Getting up bright and early for breakfast is pretty much natural for me and I temporarily forgot that the sun rises later in the middle of winter in Melbourne than it does in Sydney. It was still dawn as we took a cab up to North Melbourne, arriving at Auction Rooms just as they opened for Saturday morning breakfast. What a stunning space! As cyclists drifted in and out to grab takeaway coffees, we began with a perfectly made macchiato (3.8) and piccolo (3.5) using Small Batch beans they roast themselves.
The breakfast offerings are a step away from the usual cafe staples but if you want your regular toast or porridge, you can have that too. My maple glazed kaiserfleisch (18) was an ideal winter breakfast. Two thick strips of deliciously smokey ham, toasted sourdough and two runny poached eggs bobbing about in onion soup. The second strip of ham was lurking in the creamy shallows, a nice little surprise as I spooned around the bowl. The tomato-braised northern beans (19) weren’t half bad either; flecked with smoked haddock, sourdough crumbs and golden poached eggs. Quite rich but quite delicious.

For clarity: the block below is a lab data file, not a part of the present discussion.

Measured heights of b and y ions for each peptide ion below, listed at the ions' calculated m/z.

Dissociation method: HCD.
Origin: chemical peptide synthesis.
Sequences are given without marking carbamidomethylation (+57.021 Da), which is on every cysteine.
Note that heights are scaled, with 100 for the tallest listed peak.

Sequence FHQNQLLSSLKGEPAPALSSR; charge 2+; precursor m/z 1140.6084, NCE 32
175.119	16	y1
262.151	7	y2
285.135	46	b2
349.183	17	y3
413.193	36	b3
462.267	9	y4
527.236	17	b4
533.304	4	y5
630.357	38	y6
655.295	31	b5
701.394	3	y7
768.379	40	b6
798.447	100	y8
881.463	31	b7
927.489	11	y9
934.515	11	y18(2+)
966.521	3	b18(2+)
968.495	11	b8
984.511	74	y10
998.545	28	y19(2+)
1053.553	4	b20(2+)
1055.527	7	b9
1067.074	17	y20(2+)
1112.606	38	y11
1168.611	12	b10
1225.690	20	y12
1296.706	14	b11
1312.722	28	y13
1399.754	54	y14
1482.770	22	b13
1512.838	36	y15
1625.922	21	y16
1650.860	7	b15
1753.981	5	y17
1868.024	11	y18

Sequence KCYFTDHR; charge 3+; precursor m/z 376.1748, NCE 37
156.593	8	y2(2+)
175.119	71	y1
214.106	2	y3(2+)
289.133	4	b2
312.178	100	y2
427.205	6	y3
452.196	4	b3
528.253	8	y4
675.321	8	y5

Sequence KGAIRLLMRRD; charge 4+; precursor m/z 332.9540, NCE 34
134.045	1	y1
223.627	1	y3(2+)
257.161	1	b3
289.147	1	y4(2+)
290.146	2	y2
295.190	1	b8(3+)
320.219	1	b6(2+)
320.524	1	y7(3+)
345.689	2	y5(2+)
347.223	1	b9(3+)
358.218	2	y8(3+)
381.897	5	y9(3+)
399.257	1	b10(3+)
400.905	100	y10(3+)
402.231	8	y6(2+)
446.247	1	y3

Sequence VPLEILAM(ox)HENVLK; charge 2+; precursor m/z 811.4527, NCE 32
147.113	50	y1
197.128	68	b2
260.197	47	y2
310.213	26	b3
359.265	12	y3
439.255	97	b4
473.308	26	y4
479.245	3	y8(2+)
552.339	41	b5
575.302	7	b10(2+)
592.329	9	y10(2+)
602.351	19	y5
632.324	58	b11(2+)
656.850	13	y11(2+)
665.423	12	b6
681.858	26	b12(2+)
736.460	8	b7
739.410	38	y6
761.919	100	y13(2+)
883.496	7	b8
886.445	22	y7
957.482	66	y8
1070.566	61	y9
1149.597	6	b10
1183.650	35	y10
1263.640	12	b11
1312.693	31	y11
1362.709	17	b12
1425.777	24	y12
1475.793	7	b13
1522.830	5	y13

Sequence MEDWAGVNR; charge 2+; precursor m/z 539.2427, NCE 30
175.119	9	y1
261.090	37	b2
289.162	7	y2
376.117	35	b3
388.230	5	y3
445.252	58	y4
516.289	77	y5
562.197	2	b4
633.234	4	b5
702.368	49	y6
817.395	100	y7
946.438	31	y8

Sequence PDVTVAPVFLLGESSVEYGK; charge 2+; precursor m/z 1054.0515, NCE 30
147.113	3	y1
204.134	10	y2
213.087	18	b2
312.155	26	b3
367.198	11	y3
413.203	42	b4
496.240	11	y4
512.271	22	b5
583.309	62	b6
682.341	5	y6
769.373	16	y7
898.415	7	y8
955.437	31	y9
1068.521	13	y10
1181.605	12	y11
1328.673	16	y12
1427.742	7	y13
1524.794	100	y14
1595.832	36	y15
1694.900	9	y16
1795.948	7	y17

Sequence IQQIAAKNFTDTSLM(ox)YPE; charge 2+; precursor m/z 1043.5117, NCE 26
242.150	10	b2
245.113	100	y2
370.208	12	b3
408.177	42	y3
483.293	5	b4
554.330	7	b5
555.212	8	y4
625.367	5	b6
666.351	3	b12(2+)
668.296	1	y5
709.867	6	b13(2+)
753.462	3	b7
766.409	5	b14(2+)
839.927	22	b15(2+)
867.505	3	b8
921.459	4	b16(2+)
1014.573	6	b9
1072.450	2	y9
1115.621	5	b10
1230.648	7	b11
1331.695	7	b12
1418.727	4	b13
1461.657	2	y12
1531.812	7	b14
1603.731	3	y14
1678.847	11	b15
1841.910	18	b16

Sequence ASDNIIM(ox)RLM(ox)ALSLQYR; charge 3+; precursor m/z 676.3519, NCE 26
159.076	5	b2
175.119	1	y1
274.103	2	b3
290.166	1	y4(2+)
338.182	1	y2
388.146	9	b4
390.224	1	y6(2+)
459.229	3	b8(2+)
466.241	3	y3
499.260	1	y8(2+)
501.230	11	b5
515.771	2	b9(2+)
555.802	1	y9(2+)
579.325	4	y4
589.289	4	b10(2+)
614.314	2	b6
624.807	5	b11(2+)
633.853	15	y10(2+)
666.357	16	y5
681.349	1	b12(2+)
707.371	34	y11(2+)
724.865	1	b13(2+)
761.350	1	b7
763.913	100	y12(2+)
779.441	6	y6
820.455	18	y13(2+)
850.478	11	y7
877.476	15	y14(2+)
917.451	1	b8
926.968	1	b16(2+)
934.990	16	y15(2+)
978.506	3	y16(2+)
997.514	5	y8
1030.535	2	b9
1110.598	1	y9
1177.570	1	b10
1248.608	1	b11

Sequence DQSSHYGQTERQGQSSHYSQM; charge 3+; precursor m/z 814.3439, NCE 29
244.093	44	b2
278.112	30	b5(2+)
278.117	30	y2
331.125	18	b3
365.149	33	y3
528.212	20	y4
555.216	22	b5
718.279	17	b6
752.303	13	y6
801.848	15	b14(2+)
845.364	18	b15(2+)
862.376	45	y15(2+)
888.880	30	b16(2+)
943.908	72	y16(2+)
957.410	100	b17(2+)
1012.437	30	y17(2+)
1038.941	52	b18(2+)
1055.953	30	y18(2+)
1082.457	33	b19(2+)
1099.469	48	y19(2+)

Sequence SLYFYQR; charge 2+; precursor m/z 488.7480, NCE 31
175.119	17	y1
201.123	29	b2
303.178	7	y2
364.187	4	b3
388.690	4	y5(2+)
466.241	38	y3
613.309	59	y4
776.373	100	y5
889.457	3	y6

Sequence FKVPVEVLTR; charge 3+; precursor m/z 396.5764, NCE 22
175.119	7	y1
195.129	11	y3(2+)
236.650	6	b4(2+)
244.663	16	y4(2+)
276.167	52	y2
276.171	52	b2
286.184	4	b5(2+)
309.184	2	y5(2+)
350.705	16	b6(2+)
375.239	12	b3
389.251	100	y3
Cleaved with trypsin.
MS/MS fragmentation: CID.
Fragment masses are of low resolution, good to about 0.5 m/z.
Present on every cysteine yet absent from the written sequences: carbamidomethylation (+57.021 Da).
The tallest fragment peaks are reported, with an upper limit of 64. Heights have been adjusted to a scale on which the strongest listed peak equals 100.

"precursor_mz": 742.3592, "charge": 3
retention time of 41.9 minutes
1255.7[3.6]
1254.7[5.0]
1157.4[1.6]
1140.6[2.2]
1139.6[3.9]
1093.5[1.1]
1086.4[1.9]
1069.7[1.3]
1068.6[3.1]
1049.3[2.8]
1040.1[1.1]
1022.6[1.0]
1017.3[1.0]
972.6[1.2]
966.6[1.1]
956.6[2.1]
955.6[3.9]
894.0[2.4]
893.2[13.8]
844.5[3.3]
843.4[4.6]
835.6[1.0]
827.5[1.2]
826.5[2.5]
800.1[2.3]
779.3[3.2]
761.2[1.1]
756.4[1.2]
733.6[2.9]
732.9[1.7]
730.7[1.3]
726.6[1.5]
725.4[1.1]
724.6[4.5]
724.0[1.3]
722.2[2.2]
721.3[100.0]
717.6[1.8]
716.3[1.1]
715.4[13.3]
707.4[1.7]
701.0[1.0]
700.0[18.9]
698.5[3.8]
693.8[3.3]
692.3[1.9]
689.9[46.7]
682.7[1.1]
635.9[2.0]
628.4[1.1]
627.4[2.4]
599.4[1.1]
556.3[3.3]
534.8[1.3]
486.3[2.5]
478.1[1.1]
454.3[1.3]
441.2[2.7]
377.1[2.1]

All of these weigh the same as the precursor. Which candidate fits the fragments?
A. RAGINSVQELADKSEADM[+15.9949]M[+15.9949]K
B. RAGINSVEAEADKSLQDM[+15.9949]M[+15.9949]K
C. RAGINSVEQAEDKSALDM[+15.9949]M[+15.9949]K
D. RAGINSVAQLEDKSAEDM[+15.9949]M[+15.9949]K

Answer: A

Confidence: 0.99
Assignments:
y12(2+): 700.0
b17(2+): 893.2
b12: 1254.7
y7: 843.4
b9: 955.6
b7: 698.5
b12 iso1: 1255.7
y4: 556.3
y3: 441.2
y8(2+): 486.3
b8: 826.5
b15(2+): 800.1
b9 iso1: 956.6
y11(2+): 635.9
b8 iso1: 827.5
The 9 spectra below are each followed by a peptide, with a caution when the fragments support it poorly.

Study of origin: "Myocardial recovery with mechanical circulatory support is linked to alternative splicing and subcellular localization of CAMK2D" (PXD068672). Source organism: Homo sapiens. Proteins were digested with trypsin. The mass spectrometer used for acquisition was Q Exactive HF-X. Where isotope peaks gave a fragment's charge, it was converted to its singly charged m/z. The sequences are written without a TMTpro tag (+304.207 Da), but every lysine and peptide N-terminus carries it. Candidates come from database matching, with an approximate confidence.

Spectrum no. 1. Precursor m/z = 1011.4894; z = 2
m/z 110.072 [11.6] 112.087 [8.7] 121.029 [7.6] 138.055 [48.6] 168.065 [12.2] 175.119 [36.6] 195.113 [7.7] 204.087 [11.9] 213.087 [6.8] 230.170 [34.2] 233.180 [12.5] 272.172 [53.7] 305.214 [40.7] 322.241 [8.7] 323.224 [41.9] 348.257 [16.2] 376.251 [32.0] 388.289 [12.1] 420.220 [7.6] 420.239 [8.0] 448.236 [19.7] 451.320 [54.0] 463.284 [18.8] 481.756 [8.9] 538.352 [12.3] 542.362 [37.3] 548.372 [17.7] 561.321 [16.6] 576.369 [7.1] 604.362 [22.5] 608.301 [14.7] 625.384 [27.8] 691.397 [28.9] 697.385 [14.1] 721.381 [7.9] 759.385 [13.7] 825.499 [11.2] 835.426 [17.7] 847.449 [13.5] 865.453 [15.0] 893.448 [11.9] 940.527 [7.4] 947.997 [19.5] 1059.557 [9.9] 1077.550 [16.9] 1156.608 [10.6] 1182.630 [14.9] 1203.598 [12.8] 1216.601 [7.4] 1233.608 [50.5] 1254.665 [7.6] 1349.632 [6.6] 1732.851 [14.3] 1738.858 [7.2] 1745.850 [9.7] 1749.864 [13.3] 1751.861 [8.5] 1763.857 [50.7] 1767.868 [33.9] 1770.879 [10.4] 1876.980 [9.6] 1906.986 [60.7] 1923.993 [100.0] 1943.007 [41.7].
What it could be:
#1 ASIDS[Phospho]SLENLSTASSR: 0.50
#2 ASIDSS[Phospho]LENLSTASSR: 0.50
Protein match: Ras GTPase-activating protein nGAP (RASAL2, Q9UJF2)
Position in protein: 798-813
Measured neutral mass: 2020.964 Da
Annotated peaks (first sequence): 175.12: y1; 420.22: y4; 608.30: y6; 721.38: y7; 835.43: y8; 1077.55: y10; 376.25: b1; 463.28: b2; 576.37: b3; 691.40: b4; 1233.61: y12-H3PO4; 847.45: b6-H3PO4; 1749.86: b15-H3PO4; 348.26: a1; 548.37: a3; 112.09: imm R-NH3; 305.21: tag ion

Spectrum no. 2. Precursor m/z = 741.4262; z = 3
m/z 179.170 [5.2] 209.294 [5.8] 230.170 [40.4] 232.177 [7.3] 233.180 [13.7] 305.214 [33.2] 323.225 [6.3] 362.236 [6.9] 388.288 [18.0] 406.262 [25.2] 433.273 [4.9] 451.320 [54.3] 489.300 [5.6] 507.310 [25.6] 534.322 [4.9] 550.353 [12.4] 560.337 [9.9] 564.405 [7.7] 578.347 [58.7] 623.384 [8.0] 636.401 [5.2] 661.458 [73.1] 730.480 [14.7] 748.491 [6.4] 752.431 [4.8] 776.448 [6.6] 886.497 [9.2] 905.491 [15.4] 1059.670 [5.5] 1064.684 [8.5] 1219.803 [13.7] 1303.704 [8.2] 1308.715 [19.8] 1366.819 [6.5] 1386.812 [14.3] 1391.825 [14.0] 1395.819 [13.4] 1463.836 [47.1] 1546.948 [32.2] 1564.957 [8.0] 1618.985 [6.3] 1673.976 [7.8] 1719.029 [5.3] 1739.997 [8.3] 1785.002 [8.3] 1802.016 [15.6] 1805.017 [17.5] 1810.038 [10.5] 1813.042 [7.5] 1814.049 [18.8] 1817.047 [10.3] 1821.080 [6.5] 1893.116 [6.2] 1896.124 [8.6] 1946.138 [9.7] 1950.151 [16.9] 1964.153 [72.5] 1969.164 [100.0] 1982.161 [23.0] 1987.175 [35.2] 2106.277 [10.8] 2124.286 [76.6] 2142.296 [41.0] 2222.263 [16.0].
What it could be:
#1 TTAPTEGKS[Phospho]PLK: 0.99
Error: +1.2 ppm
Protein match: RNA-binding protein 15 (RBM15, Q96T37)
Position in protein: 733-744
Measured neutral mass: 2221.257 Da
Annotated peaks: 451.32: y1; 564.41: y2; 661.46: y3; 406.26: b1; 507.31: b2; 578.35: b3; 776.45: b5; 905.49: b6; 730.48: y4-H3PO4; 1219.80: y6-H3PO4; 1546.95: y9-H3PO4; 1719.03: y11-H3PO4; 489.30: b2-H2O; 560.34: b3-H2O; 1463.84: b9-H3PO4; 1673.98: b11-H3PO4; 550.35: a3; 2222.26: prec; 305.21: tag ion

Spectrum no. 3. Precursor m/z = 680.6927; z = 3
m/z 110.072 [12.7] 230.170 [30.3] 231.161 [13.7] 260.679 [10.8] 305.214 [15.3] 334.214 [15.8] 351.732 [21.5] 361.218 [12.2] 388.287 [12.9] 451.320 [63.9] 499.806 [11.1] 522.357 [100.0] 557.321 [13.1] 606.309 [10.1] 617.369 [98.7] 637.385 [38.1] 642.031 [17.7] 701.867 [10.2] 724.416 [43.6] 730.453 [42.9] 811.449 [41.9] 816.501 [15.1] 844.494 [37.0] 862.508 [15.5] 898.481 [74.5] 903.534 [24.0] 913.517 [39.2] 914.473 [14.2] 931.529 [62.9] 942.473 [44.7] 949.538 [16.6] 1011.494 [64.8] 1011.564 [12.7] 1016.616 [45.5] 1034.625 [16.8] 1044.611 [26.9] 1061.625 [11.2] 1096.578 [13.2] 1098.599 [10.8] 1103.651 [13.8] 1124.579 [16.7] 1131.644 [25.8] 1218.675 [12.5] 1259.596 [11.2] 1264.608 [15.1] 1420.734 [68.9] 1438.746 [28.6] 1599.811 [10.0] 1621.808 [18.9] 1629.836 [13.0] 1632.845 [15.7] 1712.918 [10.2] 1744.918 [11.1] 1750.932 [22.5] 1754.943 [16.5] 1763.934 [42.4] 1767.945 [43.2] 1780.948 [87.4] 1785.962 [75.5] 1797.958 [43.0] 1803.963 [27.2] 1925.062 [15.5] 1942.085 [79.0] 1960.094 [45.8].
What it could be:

Just before we jetted off to Melbourne I read about a coffee I hadn’t heard of previously. A coffee named magic. First of all, what a stupid name, but I didn’t want to judge until I ordered one myself to see what they’re all about. I felt like a complete dick ordering it at Auction Rooms, but hey, we’re in Melbourne so I could only assume they’d know what a magic was. What we have is a flat white served in a smaller-than-normal cup, about a third smaller.
Technically it’s a double ristretto topped with steamed milk. It’s stronger in flavour and actually pretty good. I guess all those flat whites I’ve been getting in smaller cups were actually magics in disguise. Supposedly Melbourne’s Seven Seeds developed the magic as a way to make soy milk emulsify better with coffee, but if this is untrue, do tell. Pity the name sounds like a bit of a wank. I wonder if Melbourne’s pram brigade are ordering baby-magics for their toddlers now?
Ok, time to move on before I regurgitate my breakfast.
As the Melbournites awoke from their slumber on this rather chilly morning we mosied down to Queen Victoria Markets, had a very quick look around and stumbled on this cute little cafe across the road from it.